ANN ARBOR, Mich., Jan. 25 (UPI) -- Screening for colorectal cancer is recommended starting at age 50, but 1 in 7 colorectal cancer patients are diagnosed before reaching screening age, according to a new study.
Researchers at the University of Michigan report younger patients have better survival rates, often due to more aggressive treatment because their cancer is more advanced -- and had only been caught because the cancer was large enough to cause symptoms.
Colorectal cancer is the second leading cause of cancer-related death and third most common cancer diagnosed in the United States, according to the Centers for Disease Control and Prevention.
Currently, guidelines suggest people with average risk for the cancers start being screened at age 50, while people with two or more diagnosed relatives should start screenings at age 40. Some doctors have been concerned about overscreening and its effects on patients, while others are not sure screening starts early enough.
"Colorectal cancer has traditionally been thought of as a disease of the elderly," said Dr. Samantha Hendren, an associate professor of surgery at the University of Michigan Medical School, in a press release. "This study is really a wake-up call to the medical community that a relatively large number of colorectal cancers are occurring in people under 50. To put this in context, breast cancer screening often begins at age 40, and less than 5 percent of invasive breast cancers occur in women under that age. Our study found that about 15 percent of colorectal cancers are diagnosed before the screening age of 50."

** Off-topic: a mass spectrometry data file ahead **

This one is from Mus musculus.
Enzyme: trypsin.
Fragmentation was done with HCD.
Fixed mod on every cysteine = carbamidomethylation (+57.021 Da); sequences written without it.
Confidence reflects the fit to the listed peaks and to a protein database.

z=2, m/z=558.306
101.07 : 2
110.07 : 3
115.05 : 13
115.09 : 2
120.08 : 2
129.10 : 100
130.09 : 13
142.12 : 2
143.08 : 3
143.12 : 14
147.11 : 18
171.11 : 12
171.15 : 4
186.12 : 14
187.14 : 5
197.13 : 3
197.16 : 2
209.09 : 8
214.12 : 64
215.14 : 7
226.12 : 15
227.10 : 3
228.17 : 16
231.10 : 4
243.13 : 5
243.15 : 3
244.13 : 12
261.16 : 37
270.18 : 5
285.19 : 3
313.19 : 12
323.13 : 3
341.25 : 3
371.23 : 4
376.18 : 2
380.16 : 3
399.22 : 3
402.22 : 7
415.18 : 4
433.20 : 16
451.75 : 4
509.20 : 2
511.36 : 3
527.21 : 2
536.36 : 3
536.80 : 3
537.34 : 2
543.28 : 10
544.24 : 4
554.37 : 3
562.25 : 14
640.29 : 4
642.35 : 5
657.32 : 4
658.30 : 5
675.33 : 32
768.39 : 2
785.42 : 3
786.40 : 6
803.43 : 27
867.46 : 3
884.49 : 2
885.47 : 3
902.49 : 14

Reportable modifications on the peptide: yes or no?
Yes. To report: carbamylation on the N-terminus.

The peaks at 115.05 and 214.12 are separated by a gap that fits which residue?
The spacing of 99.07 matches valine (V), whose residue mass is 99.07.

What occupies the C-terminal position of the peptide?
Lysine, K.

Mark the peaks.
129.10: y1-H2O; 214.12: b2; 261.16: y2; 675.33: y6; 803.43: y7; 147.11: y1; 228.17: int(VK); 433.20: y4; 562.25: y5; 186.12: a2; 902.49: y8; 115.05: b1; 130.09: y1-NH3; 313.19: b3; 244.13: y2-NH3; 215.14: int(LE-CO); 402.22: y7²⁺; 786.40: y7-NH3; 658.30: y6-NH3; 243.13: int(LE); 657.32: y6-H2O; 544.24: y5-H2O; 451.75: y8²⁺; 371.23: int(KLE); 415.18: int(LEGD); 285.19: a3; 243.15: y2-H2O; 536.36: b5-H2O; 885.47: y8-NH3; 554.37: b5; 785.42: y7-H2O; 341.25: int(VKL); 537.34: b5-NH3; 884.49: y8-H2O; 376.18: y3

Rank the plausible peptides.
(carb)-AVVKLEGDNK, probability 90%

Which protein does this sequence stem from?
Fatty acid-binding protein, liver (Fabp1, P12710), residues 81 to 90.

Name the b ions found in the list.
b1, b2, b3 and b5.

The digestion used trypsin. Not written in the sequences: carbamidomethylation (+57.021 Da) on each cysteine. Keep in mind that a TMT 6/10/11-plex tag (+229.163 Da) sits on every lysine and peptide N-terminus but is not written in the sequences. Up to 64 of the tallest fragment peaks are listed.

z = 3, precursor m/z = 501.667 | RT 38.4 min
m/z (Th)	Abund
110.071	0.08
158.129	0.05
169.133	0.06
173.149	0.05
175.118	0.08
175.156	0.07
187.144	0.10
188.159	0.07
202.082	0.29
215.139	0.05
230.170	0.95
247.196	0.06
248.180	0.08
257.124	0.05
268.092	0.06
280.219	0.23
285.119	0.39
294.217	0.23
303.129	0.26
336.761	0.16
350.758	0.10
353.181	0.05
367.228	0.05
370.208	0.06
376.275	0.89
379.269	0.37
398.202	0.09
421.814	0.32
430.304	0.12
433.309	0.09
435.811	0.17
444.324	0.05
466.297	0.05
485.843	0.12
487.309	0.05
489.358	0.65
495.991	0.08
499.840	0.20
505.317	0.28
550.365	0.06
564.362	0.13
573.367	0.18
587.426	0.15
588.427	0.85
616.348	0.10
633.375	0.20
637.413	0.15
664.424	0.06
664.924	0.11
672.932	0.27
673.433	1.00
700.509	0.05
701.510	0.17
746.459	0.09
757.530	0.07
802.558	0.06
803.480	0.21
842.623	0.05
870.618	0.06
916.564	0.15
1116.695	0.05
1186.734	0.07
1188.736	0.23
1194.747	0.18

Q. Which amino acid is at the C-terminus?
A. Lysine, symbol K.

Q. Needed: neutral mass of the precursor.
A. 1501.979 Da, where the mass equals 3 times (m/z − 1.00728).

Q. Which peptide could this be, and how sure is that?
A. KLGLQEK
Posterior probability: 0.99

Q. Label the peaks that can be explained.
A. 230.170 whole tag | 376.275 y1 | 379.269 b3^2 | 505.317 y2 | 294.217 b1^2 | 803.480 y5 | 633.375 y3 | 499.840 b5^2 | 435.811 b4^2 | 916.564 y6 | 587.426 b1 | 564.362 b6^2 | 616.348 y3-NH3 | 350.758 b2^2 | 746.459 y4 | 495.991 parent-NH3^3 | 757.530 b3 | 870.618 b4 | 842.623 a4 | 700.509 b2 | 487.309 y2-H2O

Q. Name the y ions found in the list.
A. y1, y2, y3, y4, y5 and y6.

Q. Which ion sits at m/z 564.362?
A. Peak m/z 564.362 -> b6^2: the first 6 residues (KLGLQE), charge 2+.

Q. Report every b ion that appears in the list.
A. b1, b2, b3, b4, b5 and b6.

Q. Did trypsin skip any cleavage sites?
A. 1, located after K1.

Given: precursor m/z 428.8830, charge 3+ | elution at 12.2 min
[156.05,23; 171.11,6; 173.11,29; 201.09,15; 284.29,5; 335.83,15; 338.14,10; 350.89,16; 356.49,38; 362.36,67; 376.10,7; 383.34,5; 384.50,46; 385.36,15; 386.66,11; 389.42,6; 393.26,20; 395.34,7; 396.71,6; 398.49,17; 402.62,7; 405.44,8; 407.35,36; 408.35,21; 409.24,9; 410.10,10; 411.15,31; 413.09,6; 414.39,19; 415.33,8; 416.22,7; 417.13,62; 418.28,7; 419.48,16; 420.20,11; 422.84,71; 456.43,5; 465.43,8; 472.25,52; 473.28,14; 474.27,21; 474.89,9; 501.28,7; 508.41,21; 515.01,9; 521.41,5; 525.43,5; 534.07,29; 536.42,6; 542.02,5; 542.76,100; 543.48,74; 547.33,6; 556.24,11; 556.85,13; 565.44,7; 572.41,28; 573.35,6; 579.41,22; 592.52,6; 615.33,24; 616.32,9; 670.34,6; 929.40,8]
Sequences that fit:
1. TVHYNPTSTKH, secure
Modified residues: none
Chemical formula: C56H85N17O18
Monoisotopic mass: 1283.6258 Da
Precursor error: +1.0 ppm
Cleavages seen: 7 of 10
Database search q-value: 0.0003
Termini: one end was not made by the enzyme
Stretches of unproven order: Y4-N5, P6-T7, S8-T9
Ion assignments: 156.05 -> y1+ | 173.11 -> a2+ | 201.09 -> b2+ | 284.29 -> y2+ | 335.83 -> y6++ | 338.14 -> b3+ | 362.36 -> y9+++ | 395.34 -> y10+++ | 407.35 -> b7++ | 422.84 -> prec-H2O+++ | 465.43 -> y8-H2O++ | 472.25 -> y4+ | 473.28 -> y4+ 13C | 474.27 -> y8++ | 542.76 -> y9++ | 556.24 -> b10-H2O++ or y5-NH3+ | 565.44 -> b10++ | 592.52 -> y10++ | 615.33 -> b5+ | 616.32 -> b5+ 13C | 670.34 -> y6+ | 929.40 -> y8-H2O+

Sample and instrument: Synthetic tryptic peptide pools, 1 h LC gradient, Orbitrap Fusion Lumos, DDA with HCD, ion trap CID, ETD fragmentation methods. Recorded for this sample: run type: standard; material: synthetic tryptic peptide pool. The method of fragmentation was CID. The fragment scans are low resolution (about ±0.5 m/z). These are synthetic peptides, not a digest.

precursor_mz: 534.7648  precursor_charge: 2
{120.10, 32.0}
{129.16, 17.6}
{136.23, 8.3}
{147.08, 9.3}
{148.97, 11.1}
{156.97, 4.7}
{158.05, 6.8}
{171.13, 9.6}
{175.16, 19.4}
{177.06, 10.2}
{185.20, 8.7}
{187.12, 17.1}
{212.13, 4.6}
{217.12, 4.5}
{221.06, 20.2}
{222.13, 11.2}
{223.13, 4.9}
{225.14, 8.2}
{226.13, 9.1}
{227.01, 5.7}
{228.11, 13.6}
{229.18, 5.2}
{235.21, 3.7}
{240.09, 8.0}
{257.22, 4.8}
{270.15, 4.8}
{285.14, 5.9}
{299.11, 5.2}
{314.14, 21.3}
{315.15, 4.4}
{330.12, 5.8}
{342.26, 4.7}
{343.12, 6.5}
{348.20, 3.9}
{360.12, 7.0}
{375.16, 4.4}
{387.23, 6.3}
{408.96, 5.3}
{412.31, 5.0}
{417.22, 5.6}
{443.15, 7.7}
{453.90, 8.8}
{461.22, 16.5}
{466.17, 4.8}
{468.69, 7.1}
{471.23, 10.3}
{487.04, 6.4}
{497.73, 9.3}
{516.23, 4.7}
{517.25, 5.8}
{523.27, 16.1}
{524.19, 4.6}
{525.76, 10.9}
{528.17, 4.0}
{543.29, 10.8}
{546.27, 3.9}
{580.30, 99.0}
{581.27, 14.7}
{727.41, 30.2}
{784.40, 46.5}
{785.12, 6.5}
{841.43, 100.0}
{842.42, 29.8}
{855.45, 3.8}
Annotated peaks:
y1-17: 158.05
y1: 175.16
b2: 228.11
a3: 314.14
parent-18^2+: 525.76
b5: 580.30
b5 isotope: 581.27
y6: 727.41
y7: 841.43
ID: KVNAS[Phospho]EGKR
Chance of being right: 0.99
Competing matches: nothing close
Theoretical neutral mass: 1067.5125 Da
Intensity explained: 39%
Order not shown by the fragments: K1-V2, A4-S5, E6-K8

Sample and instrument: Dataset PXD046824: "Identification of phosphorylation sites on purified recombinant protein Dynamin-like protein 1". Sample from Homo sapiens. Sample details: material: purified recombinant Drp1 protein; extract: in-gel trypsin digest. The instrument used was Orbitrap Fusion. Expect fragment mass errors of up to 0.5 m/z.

For the study, published in the journal Cancer, researchers reviewed data on 258,024 patients with colorectal cancer collected for the Surveillance, Epidemiology, and End Results study between 1998 and 2011.
Among the patients with cancer, 37,847, or 15 percent, were younger than age 50. Younger patients were more likely to receive aggressive surgery on primary tumors and radiation therapy to reach cancer that has spread. For patients whose cancer spread, 21 percent of younger patients survived beyond five years, compared to just 14 percent of older patients.
In addition to people paying more attention to family history, the researchers said higher awareness of colorectal cancer symptoms such as anemia, a dramatic change in the size or frequency of bowel movements, and bleeding with bowel movements would help.
The researchers suggest caution, however, in jumping to lower screening ages because of side effects and costs of unnecessary tests, among other reasons.
"This would be a big and costly change, and I don't know whether it would help more people than it would hurt," said Hendron. "A lot of research would be required to understand this before any changes should be made."